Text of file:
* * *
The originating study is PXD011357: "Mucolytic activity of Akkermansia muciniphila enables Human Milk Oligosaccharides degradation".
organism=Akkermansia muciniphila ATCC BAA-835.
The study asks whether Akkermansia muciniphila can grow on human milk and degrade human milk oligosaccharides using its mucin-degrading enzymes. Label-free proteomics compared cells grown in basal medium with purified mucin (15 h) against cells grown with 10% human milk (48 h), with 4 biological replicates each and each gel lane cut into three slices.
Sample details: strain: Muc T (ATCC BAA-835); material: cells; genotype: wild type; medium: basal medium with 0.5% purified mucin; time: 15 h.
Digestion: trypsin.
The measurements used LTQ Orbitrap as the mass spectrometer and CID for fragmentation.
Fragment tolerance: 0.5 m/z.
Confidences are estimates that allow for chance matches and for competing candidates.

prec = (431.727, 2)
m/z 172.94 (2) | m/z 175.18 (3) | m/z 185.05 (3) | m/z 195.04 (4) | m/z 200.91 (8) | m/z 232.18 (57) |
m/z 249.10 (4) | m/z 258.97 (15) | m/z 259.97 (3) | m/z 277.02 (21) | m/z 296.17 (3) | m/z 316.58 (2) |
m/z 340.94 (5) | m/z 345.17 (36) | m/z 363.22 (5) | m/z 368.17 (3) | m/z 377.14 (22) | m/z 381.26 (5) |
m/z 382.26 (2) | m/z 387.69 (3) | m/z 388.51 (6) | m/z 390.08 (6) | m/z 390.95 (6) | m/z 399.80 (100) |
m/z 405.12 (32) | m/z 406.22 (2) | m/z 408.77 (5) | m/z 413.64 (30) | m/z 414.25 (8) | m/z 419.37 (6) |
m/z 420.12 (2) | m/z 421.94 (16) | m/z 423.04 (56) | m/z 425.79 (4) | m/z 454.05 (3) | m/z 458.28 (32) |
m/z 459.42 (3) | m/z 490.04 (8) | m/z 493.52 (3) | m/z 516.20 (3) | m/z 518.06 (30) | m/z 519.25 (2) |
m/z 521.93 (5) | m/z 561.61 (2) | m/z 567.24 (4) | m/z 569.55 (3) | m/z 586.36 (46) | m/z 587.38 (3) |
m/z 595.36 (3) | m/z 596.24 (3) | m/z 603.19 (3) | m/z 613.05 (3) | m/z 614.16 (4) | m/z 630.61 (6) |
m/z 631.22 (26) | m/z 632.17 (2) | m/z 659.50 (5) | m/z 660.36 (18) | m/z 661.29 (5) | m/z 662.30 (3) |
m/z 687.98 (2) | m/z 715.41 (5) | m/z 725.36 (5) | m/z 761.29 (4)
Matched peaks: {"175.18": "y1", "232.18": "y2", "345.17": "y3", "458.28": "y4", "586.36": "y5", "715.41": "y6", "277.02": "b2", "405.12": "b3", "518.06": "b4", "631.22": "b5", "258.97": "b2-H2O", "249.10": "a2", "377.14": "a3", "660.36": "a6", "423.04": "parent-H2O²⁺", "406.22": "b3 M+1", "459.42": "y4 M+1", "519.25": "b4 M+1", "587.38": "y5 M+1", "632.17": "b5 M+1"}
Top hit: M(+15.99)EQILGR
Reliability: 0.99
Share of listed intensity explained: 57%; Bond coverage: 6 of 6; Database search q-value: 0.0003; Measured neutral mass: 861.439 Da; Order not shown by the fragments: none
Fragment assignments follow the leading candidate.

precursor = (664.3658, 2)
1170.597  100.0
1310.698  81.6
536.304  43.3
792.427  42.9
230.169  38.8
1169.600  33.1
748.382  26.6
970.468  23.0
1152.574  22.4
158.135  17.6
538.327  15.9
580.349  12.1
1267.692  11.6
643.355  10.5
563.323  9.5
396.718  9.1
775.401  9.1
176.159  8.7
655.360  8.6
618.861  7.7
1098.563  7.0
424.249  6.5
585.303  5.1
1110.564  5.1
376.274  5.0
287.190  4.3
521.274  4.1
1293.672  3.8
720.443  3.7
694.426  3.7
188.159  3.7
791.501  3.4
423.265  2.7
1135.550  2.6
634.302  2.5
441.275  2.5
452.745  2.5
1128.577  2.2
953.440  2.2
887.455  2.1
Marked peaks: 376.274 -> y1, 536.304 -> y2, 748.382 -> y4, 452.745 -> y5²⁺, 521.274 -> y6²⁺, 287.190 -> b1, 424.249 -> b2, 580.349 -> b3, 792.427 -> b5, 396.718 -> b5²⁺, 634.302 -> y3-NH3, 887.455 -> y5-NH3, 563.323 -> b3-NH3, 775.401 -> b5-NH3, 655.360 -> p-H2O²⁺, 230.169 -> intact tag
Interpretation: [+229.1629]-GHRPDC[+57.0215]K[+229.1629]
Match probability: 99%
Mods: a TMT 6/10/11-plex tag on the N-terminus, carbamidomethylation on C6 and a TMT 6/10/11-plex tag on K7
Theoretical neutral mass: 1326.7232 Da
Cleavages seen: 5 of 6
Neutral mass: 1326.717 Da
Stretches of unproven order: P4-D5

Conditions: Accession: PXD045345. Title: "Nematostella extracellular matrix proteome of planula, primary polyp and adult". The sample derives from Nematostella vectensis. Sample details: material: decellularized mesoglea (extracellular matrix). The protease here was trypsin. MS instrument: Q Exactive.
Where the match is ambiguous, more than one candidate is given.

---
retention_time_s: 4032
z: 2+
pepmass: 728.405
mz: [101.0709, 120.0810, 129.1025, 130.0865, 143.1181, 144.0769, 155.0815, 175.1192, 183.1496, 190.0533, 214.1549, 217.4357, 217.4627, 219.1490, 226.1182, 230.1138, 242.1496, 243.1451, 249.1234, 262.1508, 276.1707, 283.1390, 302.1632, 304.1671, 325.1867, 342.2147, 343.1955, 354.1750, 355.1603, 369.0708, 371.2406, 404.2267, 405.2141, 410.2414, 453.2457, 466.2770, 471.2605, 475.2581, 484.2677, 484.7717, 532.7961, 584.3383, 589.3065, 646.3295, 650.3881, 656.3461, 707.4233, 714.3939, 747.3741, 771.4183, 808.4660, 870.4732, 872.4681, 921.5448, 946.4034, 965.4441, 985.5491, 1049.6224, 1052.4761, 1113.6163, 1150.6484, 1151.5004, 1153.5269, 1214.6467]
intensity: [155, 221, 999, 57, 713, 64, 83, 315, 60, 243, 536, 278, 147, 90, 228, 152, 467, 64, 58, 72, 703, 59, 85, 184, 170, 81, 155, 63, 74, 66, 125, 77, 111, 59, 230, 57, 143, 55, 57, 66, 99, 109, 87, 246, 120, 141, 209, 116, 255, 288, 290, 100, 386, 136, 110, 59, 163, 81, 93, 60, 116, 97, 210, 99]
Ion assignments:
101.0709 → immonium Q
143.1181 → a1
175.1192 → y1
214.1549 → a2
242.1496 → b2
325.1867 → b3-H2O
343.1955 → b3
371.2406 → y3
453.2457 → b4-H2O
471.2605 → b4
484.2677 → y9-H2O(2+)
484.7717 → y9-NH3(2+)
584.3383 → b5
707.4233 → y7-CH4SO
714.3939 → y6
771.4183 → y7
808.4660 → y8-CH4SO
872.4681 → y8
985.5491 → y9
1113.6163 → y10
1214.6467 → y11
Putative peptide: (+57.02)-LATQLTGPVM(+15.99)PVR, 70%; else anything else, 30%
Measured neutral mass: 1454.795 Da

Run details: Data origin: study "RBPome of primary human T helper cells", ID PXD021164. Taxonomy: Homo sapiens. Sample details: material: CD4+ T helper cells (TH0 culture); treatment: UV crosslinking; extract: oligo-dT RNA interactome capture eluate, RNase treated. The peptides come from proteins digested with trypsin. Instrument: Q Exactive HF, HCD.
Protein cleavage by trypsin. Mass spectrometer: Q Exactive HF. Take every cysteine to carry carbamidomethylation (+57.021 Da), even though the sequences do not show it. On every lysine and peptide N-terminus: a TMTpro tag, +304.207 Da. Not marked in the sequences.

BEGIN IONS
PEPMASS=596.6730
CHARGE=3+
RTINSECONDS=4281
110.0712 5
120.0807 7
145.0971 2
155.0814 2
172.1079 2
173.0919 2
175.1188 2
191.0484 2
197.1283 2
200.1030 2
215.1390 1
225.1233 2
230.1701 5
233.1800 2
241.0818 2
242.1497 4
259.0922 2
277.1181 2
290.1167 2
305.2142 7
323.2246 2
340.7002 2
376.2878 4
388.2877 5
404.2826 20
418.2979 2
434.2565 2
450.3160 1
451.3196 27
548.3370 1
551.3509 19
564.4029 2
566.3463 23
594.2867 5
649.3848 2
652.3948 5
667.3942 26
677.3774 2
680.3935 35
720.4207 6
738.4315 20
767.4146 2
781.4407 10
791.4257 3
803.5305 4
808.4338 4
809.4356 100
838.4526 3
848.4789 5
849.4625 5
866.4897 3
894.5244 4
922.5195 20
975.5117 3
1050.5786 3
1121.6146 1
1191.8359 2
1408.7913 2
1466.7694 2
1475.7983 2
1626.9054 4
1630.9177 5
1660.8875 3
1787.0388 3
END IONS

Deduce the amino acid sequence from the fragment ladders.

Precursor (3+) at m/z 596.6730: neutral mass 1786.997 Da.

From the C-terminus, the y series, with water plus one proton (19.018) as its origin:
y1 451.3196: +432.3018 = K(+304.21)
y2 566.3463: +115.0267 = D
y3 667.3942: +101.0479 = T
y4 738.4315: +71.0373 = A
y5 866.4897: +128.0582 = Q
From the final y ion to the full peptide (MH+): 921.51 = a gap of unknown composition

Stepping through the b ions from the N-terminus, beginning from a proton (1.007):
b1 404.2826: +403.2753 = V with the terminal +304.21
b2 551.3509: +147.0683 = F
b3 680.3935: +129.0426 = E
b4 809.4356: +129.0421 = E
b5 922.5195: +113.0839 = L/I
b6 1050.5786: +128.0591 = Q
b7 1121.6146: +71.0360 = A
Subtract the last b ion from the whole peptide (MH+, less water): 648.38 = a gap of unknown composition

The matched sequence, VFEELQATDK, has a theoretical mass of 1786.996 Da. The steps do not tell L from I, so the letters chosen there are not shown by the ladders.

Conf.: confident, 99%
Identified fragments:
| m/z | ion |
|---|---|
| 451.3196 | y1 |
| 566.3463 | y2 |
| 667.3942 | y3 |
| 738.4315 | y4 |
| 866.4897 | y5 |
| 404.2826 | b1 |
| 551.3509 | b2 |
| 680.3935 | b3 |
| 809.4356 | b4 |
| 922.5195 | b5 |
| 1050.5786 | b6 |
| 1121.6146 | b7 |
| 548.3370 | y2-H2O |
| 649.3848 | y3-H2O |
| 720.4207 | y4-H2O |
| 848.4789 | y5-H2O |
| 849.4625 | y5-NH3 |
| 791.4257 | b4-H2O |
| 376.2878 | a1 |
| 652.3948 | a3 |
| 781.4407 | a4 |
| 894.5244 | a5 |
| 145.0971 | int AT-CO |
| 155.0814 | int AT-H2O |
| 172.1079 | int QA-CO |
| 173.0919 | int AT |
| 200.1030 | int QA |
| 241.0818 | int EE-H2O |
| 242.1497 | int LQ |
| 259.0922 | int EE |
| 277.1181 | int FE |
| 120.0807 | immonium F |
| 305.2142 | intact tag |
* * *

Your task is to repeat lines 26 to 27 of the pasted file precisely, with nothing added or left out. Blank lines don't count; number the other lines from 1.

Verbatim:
precursor = (664.3658, 2)
1170.597  100.0